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Re: Cam LSA - Vizard

September 9 2011 at 11:39 AM
Dan Jones  (Login 74Pantera)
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Response to Cam LSA - Vizard

> Its interesting, if you look at Dave Vizards writings he uses a higher LSA for
> cams than what he recommends in his LSA charts

His charts are a simplification of the cam selection software he uses.
The cam selection software has much more detailed information including
head flow data, port and runner dimensions, even things like desired idle
vacuum levels. I use his simplified rules as a starting point for Dynomation
simulations. Dynomation will iterate on cam specs

> If we take the same approach as above for a 355 CID Cleveland we end up
> with a recommended LSA of 109.25. Interesting.

That's the same number I got when I went to design the cam for the 351C
dyno mule and where I made the mistake. I went 2 degrees narrower when
the suggestion was to go 2 degrees wider, based upon the canted valves.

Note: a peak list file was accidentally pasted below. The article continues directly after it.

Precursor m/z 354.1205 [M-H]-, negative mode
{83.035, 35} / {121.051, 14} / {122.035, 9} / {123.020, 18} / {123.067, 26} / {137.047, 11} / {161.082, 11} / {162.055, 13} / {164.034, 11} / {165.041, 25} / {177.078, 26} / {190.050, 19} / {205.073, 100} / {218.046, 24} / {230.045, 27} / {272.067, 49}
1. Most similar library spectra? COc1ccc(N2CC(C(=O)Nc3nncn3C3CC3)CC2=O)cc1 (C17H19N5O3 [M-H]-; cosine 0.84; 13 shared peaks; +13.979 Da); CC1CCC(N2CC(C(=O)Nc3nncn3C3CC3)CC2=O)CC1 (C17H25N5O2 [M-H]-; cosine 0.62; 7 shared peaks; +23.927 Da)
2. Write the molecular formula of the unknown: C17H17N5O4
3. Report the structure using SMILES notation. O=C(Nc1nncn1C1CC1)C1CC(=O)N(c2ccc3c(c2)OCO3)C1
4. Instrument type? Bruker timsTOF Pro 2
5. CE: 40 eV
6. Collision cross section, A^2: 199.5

That was before I had Dynomation. Now I model the engine in Dynomation
and use the iterator to optimize the cam specs for the maximum average
(not peak) power over a specified RPM. I'll further iterate on LSA to
determine the sensitivity to the LSA. In something like a stroker
Cleveland in a Pantera, I don't typical add the 2 degrees to the LSA
as it is not generally needed. In a heavier vehicle with automatic
transmission, I generally do but I check the sensitivity first. For
best average power, it's best to be too tight than to be too wide.

> I think this makes the 107 LSA in the 351 test mule seem severely tight,
> and perhaps this explains the lower output.

Yes. When I optimized the cam using Dynomation, the peak power went
up by approximately 40 HP. With the flow numbers from the heads we
did for Glen Hartog's 408C (closed chamber 4V with short side radius
work), the simulation predicts 476 HP @ 6000 RPM. The prediction
for the same engine with ported C302B heads is 531 HP @ 6000 RPM
(assumed a bit more aggressive ramp rate). Optimal LSA's for the
two engines are in the 109 to 111 degrees range with similar intake
duration but shorter exhaust duration on the high port heads.
I've toyed with purchasing a new cam for the dyno mule but I'd have
to re-baseline the 4V results for comparison against the other head
types. I've got a 403C (4.005" bore x 4" stroke) with high port heads
going together soon (block, heads, intakes and other bits at the dyno
with stroker kit on order with Brent Lykins). I'm waiting on the
flow bench numbers for the A3 heads but it'll get a custom roller
cam designed using Dynomation. We've used it recently with good results
on both a 408C with CHI-4V heads and a 393C with ported Aussie 2V heads.

Dan Jones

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